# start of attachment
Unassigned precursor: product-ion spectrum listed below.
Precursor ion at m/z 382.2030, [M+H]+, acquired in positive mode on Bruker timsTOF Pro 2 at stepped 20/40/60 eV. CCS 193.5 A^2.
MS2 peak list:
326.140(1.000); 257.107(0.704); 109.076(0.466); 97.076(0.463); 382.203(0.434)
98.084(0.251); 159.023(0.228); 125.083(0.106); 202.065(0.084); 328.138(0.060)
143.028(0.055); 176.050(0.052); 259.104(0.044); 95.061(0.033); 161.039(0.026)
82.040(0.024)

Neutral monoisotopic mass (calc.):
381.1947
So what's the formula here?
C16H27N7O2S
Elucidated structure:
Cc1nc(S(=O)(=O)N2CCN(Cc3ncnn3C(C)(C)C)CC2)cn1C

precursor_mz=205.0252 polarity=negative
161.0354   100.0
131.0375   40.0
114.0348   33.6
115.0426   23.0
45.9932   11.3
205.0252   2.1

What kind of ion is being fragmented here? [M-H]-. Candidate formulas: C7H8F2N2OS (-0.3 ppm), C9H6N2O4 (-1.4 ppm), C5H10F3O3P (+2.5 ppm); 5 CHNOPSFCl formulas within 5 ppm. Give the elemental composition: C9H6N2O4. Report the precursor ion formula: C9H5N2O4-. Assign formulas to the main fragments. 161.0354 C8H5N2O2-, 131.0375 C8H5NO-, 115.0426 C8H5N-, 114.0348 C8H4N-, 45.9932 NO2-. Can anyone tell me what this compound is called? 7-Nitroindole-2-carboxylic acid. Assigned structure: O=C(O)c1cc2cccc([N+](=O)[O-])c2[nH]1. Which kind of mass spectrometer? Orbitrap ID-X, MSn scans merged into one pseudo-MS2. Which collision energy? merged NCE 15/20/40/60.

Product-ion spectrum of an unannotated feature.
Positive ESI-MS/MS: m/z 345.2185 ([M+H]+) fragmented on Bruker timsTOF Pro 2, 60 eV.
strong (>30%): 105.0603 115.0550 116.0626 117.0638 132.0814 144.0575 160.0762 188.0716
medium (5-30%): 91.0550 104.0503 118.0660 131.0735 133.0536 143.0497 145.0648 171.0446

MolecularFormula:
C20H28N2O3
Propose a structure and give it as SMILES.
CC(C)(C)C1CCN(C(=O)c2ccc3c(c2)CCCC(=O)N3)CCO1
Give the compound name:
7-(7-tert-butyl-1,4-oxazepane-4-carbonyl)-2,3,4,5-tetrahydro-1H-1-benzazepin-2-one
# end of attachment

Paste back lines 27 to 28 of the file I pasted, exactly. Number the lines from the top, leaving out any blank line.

C20H28N2O3
Propose a structure and give it as SMILES.